So, once I stopped hyperventilating, I dipped into my brain’s, “who do I know” file, to kick start the action. Assuming that the circus scenario would be the most challenging to orchestrate, I contacted my good friend, Chiara Adorno, a very talented filmmaker in Hollywood. Never know who she might know, etc. I explained what I was looking for, “Joe wants to shoot an old- school looking circus, a family type deal”. However, the kicker was that we needed it not for a day or two, but for a week, and it had to be all for ourselves. We needed a closed set, no public allowed (hey, we had to keep the D4 a TOP secret, after all!). I also mentioned that Joe had been visually inspired when he saw the film Water for Elephants, with Reese Witherspoon. Chiara gave me the contact info for a friend of hers, who is in the circus business, explaining that he would be a fantastic starting point. So I contacted VW Scheich, and well the rest of the conversation was simply music to my aching ears. He replied, “my cousin was the animal trainer for Reese in the movie”, “let me put you in touch with her, I’m sure she can help”. Oh.My.God. I then contacted his cousin, Darlene Williams, and so it began. I can’t even explain how incredibly wonderful this woman was. She put me in touch with her mother, Eva Williams.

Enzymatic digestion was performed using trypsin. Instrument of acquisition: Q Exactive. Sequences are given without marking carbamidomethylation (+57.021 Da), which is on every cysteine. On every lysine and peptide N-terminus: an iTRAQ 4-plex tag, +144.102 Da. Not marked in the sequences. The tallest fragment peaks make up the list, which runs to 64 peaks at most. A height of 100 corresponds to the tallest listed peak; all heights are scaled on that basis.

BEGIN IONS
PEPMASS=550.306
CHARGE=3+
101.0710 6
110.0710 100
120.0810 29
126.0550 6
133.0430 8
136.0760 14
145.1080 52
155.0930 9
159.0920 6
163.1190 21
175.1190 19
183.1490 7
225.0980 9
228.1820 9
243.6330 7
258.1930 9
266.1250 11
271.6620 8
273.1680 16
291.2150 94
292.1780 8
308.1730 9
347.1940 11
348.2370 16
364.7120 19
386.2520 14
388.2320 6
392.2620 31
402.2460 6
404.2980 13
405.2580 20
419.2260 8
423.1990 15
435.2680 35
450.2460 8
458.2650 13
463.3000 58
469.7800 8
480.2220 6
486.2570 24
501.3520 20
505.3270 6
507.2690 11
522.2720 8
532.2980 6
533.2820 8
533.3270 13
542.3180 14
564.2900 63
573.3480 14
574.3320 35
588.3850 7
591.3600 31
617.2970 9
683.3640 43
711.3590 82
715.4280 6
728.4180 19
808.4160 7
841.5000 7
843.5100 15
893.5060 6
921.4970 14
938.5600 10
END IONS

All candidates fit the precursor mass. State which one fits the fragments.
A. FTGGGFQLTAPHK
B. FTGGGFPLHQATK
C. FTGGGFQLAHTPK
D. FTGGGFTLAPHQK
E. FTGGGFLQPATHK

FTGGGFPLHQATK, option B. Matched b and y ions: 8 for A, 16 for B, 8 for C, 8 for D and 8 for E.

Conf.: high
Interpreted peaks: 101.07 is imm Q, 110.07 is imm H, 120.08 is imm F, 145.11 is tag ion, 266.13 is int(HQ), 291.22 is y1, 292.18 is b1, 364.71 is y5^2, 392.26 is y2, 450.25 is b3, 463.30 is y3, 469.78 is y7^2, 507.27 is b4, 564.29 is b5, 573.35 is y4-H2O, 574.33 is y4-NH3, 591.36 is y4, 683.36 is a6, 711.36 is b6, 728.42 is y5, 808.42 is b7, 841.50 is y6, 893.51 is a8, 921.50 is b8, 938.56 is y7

Eva is a circus agent, and literally became my one-stop-shopping circus guru. Darlene, who could have bowed out at that point, stayed with it, periodically emailing and calling me, just because she cared. Wow, like mother, like daughter, these women were amazing. Okay, so with the circus planning underway, I turned my attention to the swamp production. Holy mackerel, or rather, holy gator… seriously? Again, Joe had a vision in his head (shocking), of how he wanted the swamp to look. So many things to consider… plus we needed a willing hair-M/U artist, wardrobe stylist, and model, all able to deal with the most unappealing environment ever (think major humidity, mosquitoes, gators, poisonous snakes, and other unknown creatures), a location vehicle, a medic, and a park ranger. There were major permissions to deal with, as well as scheduling issues. Okay, so I’ve been doing this long enough to know that, although I pride myself in my ability to multi-task and tackle large productions, sometimes I just have to hand off a piece of the pie. So I called my colleague and friend, Lyn Wik, a very experienced producer, to see if she’d be willing to pitch in and help. Lyn, being the incredible person she is, replied, “for you and Joe? Just say the word and I shall be yours!”. So I put her in touch with a former assistant of ours, photographer Scott Holstein.